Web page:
A Turkish court on Dec. 30 handed down a one-year and eight-month prison sentence to a police officer for breaking the arm of a protestor during a demonstration in the capital Ankara in 2017, online news portal Bianet reported.
The court said it was deferring the sentence since it believed the police officer in question “would not commit a crime again on the basis of his personal traits and considering that he has no criminal record.”
The deferral of the sentence means that the police officer, only known by initials E.T., will not go to prison unless he commits an offense within the next five years.
The Ankara 18th Criminal Court of First Instance said that the security cameras had shown that the police officer had twisted Zeynal Danacı's arm in such a way that he broke it.
The police officer had previously defended himself by saying he was trying to detain Danacı “within the legal limits.”
Danacı's arm was broken when Ankara police intervened against a protest in support of hunger-striking educators Nuriye Gülmen and Semih Özakça on July 23, 2017.
Police officers were recorded on camera dragging away several protestors and detaining them, one of whom was Danacı. Following the incident, Danacı filed a criminal complaint against the police officer in question and told the court: “The defendant police officer twisted my arm to my back. I told him, 'You will break it.' In response, he told me, 'Yes, I will break it, you will see it shortly.'”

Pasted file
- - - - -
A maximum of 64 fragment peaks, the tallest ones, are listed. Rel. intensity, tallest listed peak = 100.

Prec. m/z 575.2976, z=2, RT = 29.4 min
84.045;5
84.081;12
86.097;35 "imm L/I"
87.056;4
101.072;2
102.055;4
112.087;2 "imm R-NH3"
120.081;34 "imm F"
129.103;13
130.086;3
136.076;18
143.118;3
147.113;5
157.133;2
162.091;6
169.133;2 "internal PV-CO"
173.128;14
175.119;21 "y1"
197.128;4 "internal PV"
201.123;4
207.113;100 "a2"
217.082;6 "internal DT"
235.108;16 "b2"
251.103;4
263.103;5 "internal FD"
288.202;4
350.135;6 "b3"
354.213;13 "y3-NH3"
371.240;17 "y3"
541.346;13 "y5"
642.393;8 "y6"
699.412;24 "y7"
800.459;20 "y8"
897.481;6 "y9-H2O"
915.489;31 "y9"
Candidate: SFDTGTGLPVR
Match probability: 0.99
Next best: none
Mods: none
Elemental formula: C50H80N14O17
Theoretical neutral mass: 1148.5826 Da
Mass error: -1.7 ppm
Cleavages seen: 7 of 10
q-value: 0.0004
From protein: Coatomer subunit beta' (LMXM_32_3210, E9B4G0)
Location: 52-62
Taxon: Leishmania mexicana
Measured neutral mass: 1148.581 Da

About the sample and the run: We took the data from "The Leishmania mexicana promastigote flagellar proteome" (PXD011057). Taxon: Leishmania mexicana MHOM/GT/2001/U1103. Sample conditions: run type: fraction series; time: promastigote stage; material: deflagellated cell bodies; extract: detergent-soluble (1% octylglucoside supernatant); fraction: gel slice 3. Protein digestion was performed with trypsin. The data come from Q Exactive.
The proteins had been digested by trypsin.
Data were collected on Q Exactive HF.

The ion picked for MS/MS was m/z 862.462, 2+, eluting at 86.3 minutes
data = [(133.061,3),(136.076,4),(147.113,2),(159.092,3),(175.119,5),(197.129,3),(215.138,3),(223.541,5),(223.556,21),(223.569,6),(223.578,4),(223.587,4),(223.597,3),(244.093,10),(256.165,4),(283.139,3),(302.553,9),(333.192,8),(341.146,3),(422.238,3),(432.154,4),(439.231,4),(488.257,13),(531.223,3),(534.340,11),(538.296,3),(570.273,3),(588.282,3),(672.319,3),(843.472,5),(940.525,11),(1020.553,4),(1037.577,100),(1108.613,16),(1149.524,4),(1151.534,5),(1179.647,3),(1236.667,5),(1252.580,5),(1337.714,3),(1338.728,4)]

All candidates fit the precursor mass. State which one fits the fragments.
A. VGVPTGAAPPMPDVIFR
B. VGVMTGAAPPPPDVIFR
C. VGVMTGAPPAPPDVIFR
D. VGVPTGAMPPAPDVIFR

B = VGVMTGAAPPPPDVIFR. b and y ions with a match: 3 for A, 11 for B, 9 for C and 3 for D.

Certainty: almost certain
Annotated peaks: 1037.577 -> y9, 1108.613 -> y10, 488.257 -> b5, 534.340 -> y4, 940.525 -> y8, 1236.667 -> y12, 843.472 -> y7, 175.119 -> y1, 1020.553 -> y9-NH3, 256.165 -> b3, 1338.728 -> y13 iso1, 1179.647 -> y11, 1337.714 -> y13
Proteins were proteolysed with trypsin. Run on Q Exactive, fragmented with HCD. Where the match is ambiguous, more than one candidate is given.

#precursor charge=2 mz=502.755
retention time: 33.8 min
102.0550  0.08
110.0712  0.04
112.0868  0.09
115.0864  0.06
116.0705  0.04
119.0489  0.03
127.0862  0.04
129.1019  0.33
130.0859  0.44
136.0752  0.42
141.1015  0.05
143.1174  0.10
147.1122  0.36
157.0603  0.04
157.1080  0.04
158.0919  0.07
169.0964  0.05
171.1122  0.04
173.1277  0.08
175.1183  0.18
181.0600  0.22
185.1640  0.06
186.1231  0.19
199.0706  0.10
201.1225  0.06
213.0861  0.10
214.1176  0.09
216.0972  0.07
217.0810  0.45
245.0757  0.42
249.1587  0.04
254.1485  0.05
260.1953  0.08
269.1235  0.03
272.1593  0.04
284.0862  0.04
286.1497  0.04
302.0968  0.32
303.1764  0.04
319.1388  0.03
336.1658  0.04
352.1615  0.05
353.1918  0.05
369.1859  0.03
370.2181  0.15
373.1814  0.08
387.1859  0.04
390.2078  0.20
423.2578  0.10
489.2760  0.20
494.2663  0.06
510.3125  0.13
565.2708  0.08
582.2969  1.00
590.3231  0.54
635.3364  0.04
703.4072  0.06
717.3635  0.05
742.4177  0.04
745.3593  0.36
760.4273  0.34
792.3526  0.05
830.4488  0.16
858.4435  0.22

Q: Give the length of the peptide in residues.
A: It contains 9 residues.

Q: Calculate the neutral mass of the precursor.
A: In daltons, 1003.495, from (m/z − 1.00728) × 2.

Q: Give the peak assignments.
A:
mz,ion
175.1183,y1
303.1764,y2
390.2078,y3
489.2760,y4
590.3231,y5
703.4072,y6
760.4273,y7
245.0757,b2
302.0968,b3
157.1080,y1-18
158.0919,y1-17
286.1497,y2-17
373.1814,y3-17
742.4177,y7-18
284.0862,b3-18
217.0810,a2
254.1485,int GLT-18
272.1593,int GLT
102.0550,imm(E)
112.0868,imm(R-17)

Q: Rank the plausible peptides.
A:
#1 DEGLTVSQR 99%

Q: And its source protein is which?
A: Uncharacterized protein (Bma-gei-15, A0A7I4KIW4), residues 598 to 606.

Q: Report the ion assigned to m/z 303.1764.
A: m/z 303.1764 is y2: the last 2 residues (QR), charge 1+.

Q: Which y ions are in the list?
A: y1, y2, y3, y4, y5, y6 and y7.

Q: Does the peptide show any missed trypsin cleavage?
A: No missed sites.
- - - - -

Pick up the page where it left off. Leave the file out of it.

Literature professor Gülmen and primary school teacher Özakça went on a hunger strike in March 2017 after losing their jobs with the state of emergency decrees.
Gülmen and Özakça were arrested two months later on charges of belonging to the outlawed militant leftist Revolutionary People’s Liberation Party (DHKP-C). The authorities released Özakça in October 2017 and Gülmen in December 2017.
After spending almost 11 months in hunger strike, Gülmen and Özakça ended their protest in January 2018.